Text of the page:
I heard yesterday to my joy that Dr. Hildebrand has been experimenting on the direct action of pollen on the mother-plant with success. He has also succeeded in making a true graft-hybrid between two varieties of potatoes, in which I failed. I look at this as splendid for pangenesis, as being strong evidence that bud-reproduction and seminal reproduction do not essentially differ.
My book is horribly delayed, owing to the accursed index-maker. (207/2. Darwin thoroughly appreciated the good work put into the index of "The Variation of Animals and Plants.") I have almost forgotten it!
LETTER 208. TO T.H. HUXLEY. Down, January 30th .
Most sincere thanks for your kind congratulations. I never received a note from you in my life without pleasure; but whether this will be so after you have read pangenesis (208/1. In Volume II. of "Animals and Plants, 1868.), I am very doubtful. Oh Lord, what a blowing up I may receive! I write now partly to say that you must not think of looking at my book till the summer, when I hope you will read pangenesis, for I care for your opinion on such a subject more than for that of any other man in Europe. You are so terribly sharp-sighted and so confoundedly honest! But to the day of my death I will always maintain that you have been too sharp-sighted on hybridism; and the chapter on the subject in my book I should like you to read: not that, as I fear, it will produce any good effect, and be hanged to you.
I rejoice that your children are all pretty well. Give Mrs. Huxley the enclosed (208/2. Queries on Expression.), and ask her to look out when one of her children is struggling and just going to burst out crying. A dear young lady near here plagued a very young child for my sake, till it cried, and saw the eyebrows for a second or two beautifully oblique, just before the torrent of tears began.
The sympathy of all our friends about George's success (it is the young Herald) (208/3. His son George was Second Wrangler in 1868; as a boy he was an enthusiast in heraldry.) has been a wonderful pleasure to us. George has not slaved himself, which makes his success the more satisfactory. Farewell, my dear Huxley, and do not kill yourself with work.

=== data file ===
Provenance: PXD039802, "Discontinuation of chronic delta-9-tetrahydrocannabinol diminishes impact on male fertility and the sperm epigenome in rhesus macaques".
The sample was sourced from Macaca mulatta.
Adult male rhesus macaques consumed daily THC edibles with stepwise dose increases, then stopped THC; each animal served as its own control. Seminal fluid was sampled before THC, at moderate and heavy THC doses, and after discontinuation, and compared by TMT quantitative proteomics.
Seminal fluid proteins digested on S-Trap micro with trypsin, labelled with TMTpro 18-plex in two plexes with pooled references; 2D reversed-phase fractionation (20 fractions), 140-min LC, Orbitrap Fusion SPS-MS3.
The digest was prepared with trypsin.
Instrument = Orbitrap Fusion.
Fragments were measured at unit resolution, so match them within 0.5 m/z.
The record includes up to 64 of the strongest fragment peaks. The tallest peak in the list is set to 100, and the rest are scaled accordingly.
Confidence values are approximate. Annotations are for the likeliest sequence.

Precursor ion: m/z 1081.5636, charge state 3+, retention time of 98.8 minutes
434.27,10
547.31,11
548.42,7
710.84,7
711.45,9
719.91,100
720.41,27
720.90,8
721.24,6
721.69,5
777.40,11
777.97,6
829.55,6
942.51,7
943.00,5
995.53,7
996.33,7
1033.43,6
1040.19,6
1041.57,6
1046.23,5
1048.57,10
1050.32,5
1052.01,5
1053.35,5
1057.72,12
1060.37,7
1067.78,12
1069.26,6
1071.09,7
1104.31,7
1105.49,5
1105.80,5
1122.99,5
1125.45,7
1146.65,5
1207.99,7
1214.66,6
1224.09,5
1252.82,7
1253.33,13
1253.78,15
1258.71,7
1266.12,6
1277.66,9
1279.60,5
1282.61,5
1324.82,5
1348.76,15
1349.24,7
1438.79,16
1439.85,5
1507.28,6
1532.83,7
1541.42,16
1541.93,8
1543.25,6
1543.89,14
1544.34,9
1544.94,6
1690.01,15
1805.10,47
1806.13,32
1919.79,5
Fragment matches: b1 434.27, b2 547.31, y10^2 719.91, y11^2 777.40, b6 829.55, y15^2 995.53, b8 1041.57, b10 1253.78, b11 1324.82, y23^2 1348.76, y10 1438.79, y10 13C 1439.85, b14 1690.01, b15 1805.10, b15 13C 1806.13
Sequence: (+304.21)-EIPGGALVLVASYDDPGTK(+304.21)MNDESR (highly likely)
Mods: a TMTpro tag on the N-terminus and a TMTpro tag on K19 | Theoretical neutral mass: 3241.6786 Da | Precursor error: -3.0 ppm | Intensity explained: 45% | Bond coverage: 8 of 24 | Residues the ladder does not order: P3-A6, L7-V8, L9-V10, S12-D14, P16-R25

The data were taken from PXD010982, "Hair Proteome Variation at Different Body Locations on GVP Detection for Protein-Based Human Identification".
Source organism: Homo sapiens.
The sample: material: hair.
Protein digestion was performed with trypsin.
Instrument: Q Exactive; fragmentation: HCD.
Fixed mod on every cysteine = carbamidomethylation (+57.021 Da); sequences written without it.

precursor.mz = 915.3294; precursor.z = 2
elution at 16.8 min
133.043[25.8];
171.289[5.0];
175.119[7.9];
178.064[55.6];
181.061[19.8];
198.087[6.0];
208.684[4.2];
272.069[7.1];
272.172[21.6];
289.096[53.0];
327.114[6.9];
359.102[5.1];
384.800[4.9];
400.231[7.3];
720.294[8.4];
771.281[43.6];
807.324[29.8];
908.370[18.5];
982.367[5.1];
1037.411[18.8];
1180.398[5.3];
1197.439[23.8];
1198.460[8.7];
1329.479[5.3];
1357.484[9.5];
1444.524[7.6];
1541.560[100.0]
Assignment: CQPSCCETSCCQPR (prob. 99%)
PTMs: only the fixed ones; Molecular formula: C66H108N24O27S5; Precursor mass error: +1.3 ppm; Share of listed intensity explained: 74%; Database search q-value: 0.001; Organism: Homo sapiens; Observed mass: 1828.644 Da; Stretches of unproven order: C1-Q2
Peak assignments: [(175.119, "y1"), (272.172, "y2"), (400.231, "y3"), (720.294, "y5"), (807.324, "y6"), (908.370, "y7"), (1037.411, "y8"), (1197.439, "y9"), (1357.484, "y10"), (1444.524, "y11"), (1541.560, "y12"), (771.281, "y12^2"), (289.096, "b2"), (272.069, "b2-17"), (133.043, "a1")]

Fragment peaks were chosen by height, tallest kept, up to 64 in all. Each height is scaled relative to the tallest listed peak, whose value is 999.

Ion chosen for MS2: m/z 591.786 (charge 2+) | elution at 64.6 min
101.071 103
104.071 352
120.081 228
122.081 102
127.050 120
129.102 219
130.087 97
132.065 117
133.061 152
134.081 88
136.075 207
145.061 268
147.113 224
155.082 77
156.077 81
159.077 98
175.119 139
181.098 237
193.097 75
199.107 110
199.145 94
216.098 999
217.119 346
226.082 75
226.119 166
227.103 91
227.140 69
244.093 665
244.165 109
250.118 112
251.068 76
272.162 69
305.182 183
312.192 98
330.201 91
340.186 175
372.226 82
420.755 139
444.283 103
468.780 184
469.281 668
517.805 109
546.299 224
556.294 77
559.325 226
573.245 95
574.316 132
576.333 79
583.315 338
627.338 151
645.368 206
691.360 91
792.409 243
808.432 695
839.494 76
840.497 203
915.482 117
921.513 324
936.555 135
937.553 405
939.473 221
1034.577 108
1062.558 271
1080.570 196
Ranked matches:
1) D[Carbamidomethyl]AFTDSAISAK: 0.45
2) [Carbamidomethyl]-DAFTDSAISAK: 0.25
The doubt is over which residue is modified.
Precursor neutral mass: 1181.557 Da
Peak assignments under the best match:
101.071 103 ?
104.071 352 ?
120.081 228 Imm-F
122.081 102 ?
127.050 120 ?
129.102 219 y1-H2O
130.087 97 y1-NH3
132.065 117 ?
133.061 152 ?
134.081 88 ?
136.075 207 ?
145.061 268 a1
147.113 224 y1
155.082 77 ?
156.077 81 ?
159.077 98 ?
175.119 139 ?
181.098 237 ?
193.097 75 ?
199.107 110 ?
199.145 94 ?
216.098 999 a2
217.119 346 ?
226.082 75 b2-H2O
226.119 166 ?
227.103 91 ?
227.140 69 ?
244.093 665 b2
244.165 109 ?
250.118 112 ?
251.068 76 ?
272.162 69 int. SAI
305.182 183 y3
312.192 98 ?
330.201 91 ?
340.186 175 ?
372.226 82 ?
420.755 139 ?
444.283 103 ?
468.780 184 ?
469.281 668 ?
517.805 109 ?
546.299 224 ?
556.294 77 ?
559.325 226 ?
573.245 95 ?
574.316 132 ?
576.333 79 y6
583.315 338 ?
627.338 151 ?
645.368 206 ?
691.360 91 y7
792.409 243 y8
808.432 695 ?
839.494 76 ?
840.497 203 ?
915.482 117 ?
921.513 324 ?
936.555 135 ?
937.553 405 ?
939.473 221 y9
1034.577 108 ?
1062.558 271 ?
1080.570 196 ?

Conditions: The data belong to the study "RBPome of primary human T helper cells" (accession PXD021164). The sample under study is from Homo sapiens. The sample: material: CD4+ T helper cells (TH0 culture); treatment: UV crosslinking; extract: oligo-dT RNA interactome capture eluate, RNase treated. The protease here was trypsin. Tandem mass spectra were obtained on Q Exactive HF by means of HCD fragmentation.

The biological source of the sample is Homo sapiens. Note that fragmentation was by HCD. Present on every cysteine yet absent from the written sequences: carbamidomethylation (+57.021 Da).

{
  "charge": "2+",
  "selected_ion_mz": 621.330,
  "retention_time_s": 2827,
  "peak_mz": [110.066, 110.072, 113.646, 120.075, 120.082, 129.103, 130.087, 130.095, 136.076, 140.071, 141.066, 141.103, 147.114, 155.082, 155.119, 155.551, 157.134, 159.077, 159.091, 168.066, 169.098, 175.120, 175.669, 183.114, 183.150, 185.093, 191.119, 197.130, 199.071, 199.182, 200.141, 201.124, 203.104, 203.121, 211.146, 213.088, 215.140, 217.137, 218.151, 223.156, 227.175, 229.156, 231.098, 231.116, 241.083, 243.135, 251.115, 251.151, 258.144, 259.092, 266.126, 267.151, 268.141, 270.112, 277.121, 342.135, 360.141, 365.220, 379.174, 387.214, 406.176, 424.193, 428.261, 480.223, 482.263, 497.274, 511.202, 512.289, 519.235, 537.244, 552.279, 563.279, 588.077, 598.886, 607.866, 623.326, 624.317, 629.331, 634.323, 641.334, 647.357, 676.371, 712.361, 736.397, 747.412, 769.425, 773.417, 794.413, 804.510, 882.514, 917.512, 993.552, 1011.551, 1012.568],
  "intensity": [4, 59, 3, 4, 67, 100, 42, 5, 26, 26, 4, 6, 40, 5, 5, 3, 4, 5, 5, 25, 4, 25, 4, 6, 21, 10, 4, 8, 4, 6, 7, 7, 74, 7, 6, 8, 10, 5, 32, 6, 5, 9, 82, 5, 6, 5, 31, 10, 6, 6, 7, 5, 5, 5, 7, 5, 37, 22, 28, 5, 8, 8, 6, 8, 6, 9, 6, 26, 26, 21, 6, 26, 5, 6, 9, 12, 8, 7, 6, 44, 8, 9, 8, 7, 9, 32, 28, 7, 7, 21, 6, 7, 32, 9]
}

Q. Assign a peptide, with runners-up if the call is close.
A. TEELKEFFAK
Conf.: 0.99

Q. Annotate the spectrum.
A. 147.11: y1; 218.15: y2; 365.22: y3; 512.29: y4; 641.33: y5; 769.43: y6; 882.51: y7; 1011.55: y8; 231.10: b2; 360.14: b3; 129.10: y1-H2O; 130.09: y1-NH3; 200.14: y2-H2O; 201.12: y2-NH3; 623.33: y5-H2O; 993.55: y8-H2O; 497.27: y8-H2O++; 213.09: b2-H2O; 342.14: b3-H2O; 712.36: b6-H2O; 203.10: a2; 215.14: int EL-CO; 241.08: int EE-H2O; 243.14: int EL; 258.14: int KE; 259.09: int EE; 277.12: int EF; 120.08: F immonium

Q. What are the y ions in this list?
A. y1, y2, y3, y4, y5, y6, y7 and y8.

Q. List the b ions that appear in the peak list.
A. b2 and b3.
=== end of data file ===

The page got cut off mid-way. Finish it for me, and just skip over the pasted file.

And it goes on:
(209/1. The following group of letters deals with the problem of the causes of the sterility of hybrids. Mr. Darwin's final view is given in the "Origin," sixth edition (page 384, edition 1900). He acknowledges that it would be advantageous to two incipient species, if by physiological isolation due to mutual sterility, they could be kept from blending: but he continues, "After mature reflection it seems to me that this could not have been effected through Natural Selection." And finally he concludes (page 386):--
"But it would be superfluous to discuss this question in detail; for with plants we have conclusive evidence that the sterility of crossed species must be due to some principle quite independent of Natural Selection. Both Gartner and Kolreuter have proved that in genera including numerous species, a series can be formed from species which when crossed yield fewer and fewer seeds, to species which never produce a single seed, but yet are affected by the pollen of certain other species, for the germen swells. It is here manifestly impossible to select the more sterile individuals, which have already ceased to yield seeds; so that this acme of sterility, when the germen alone is affected, cannot have been gained through selection; and from the laws governing the various grades of sterility being so uniform throughout the animal and vegetable kingdoms, we may infer that the cause, whatever it may be, is the same or nearly the same in all cases."